The Checklist Manifesto — How to Get Things Right by Atul Gawande


The Checklist Manifesto: How to Get Things Right by Atul Gawande

In my opinion, Dr. Atul Gawande is one of the most articulate and thoughtful authors currently writing about health care issues and the human condition. How he has time to write such well-researched and engaging books never ceases to amaze or impress me.

A little background: Dr. Gawande (pictured below) is a general and endocrine surgeon at the Brigham and Women’s Hospital in Boston, a staff writer for The New Yorker, an associate professor at Harvard Medical School and Harvard School of Public Health, and also leads the World Health Organization’s Safe Surgery Saves Lives program.

The Checklist Manifesto: How to Get Things Right is his third book, and by far his most applicable beyond the world of health care and medicine.

It tries to answer the broad question, “Why do highly skilled and experienced health care providers make mistakes?”

These mistakes, including a failure to administer antibiotics before surgery, seem like simple omissions, until he describes the consequences. “Patient injury and even death are the result of overlooking small but key steps in the surgery process.”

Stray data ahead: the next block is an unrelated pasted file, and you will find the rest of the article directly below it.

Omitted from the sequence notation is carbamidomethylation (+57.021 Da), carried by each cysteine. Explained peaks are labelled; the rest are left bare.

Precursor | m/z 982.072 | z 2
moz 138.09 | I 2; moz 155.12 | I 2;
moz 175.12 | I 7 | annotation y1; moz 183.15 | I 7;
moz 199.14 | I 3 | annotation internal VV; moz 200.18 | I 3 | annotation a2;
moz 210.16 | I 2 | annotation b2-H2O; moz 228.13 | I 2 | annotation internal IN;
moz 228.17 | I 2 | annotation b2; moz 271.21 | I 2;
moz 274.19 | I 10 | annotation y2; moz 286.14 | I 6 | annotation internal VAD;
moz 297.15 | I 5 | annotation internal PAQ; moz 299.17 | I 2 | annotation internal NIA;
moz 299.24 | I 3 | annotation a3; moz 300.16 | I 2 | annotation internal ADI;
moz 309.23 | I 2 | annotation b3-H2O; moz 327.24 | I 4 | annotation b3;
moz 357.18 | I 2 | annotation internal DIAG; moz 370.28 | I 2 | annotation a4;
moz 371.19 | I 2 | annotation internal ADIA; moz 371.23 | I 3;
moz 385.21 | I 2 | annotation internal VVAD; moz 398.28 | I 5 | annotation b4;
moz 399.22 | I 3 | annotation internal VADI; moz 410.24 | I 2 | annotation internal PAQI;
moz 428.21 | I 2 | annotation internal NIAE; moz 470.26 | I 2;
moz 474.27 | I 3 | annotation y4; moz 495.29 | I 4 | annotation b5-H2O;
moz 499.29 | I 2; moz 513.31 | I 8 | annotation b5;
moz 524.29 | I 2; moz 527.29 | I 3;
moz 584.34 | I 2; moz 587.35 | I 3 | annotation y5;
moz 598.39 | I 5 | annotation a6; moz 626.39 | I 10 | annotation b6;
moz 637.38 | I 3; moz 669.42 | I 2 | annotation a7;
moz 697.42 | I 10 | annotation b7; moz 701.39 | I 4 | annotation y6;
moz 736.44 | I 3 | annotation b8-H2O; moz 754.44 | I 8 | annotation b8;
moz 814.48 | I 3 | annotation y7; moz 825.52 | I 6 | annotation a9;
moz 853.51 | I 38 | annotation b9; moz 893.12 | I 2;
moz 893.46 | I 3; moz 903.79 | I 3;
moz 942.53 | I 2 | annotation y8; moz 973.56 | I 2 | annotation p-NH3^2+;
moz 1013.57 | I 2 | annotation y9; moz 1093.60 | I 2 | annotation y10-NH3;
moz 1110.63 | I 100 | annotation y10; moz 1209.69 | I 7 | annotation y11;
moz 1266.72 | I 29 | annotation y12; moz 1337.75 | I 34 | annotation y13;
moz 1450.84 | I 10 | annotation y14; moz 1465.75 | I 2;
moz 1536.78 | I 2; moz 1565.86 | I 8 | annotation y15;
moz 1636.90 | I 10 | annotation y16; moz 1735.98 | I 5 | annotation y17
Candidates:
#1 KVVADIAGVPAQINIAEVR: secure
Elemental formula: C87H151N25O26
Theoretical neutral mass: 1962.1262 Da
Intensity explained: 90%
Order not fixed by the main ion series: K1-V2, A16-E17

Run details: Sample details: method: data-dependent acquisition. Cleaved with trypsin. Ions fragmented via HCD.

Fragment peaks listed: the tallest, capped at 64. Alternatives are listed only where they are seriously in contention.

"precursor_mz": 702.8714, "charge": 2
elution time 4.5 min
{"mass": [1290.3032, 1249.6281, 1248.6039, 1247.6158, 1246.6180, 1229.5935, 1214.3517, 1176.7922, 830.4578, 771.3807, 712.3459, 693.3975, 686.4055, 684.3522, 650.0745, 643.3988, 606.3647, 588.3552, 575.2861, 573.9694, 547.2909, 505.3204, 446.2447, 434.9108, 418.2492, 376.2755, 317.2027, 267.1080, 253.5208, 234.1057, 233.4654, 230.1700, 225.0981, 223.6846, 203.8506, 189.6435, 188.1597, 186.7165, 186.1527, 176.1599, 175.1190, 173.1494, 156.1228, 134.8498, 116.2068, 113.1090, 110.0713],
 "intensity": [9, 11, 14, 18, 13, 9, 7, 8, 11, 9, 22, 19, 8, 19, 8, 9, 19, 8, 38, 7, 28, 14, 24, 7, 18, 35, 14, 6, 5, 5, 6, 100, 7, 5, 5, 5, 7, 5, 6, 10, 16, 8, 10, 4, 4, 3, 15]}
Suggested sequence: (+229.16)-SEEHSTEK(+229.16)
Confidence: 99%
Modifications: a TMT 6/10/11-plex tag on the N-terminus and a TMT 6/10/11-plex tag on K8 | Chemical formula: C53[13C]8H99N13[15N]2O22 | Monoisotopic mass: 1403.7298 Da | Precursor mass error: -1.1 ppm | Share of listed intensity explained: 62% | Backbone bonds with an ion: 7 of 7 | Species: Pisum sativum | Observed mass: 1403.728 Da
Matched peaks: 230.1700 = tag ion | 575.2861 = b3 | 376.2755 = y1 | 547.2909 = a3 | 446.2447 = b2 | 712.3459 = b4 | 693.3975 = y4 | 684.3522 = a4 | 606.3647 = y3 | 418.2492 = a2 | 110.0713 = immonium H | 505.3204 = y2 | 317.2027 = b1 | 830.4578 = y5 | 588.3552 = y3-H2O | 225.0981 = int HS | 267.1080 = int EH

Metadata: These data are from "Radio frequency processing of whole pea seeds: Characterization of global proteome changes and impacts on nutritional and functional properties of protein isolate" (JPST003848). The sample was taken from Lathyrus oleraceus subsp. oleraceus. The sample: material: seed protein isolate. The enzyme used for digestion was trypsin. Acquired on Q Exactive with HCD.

The problem, he says, is that the volume and complexity of medical knowledge today makes it extremely difficult to deliver consistent, correct and reliable services. His proposal is to institute a simple checklist to ensure that a doctor’s work is error free.


Skeptical, but then convinced

I must admit, I was skeptical at first that the humble checklist could be used in the complicated world of medicine. But Gawande illustrates the power of the “simple list” that is used in building skyscrapers and flying airplanes. He interviews several people in the construction and aviation professions who offer compelling ways to construct a good checklist.

He also tells of the failure of his first surgical checklist, which proved too lengthy and vague to be of use. As the book progresses, he builds his case for checklists, showing their value in a wide range of applications from homeland security to investment banking.

How the checklist can be used in business

The Checklist Manifesto has huge implications for the business world when we think of how much complex and costly work is done by teams — often working with fluid leadership and direction. Simple, repetitive team tasks, such as progress reporting or deliverable hand-offs, could be made much more efficient through the use of checklists.

I encourage you to read Gawande’s important message, for it offers a useful solution to help us reduce errors in our complicated times so we get things done right — the first time.